This morning, opening statements were delivered at the start of the evidentiary hearing in the investigation of Qualcomm's second ITC complaint (request for U.S. import ban). The complaint was filed last December. An earlier complaint by Qualcomm against Apple is at a more advanced procedural stage: a final initial determination (a preliminary ruling by an Administrative Law Judge, which is however subject to Commission review) was originally due last Friday, but after the ALJ originally in charge retired, Chief ALJ Bullock took over and extended the deadline by two weeks. In that earlier case, the Office of Unfair Import Investigations (OUII, commonly referred to as "the ITC staff") recommended an infringement finding with respect to one patent. Staff recommendations are not binding on ALJs, and even ALJs don't make the final decision: the Commission itself does. But what the staff says is often adopted.
This morning's hearing in the U.S. trade agency with quasi-judicial authority didn't start the way Qualcomm would have liked it to. The staff just presented the following recommendations:
None of the three remaining patents-in-suit ('336, '356, '674) is invalid (good for Qualcomm), but none is infringed (a disaster for Qualcomm). The latter would dispose of Qualcomm's case all by itself, so the other findings will be potentially outcome-determinative only if the final determination by the U.S. International Trade Commission's top decision-making body (which in the case I watched has sided with the staff to an even greater extent than the ALJs did) disagreed and identified an infringement. But in light of the other case pending and, even more so, the public interest in fair competition in the wireless chipset market, they're important at any rate:
With regard to the '336 patent, Qualcomm failed to satisfy the domestic industry requirement (rather unusual, and another hurdle it would have to overcome in the further proceedings).
A U.S. import ban would adversely affect competition in the baseband processor market and may adversely affect the production of alternative baseband processors. In case anyone forgot, Qualcomm's two ITC complaints against Apple don't target all iPhones--but only Intel-powered ones. Actually, Qualcomm sought to avoid issues with the ITC's public-interest considerations by limiting its request for an exclusion order to Intel-powered iPhones. But the alternative would just be Qualcomm-powered iPhones. Given that Intel is the only major competition Qualcomm is now--at long last--facing in the baseband chip market, I felt all along that this litigation tactic didn't alleviate the public-interest concern. Arguably, it exacerbated the situation, also from an antitrust point of view.
As Bloomberg's patent (and especially ITC) expert Sue Decker wrote in a pre-hearing report, "Apple is trying to underplay its dominance in the baseband chip market by focusing on how an exclusion order would supposedly harm Intel" and its "public interest argument would create a dangerous precedent." The ITC staff apparently disagrees with Qualcomm on the allegedly dangerous precedent, and either disagrees or just doesn't care about whether Apple is, as Qualcomm basically claims, opportunistically hiding behind Intel.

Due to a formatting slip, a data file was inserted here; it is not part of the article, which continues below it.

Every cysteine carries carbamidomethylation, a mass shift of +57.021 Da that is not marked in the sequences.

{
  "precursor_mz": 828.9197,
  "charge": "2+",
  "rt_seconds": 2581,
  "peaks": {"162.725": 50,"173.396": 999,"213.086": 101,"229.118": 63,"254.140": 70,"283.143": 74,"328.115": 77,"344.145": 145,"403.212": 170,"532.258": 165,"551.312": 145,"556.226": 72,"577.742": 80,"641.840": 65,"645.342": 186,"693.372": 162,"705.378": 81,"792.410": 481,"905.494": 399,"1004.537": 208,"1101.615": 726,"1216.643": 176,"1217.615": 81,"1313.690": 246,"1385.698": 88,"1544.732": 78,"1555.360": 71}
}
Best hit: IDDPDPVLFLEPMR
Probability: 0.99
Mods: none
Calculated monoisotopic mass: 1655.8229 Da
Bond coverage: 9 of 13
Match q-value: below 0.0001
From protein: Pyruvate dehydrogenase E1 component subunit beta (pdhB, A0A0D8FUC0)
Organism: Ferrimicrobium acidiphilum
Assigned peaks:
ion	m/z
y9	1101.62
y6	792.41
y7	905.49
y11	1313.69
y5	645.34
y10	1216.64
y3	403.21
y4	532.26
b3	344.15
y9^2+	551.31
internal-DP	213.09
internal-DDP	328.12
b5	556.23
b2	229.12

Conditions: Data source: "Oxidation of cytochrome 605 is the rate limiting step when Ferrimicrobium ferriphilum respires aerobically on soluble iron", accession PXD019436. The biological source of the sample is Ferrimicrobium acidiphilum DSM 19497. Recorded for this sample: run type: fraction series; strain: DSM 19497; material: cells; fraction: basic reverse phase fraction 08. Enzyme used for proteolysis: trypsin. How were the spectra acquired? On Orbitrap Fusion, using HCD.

All of this is a surprise. Qualcomm has a huge patent portfolio and some of the best IP lawyers in the United States--firms that also have a tremendous track record at the ITC. I wouldn't have expected the ITC staff to clear Apple (and, by extension, Intel) of infringement of all three remaining patents-in-suit. But the ITC staff doesn't have a track record of being very sympathetic to public-interest arguments weighing against import bans. In this case, however, the anticompetitive effects of a hypothetical U.S. import ban have apparently been shown to be fairly serious.
Apple and Intel received far less support from the ITC staff in the other ITC investigation. It's impossible to know from the outside whether the ITC staff has become more open-minded about competition-centric considerations or whether this is attributable to a different body of evidence. But the importance of having Intel compete with Qualcomm in the baseband chipset market has been recognized, and there should be no difference between those cases in terms of the ultimate outcome. That's why today's staff recommendations pose a huge problem for Qualcomm with respect not only to the case heard this week but also to the earlier-filed one.
On the other coast, in the Northern District of California, Judge Lucy H. Koh can now realistically hope that she may never have to adjudicate a consumer motion (which was denied without prejudice, thus could be refiled later) to bar Qualcomm from the enforcement of a potential U.S. import ban against Intel-powered iPhones. The way things are going now validates her wait-and-see approach. And who knows, maybe the ITC staff read her decision and agreed with some of the concerns over Qualcomm's conduct that she raised in last month's order.
Jurisdictional differences exist, but the European Commission, which is preliminarily investigating an Apple complaint over Qualcomm's anti-Intel lawsuits targeting German iPhones, and the Mannheim and Munich courts may also take note of the findings in Washington, DC.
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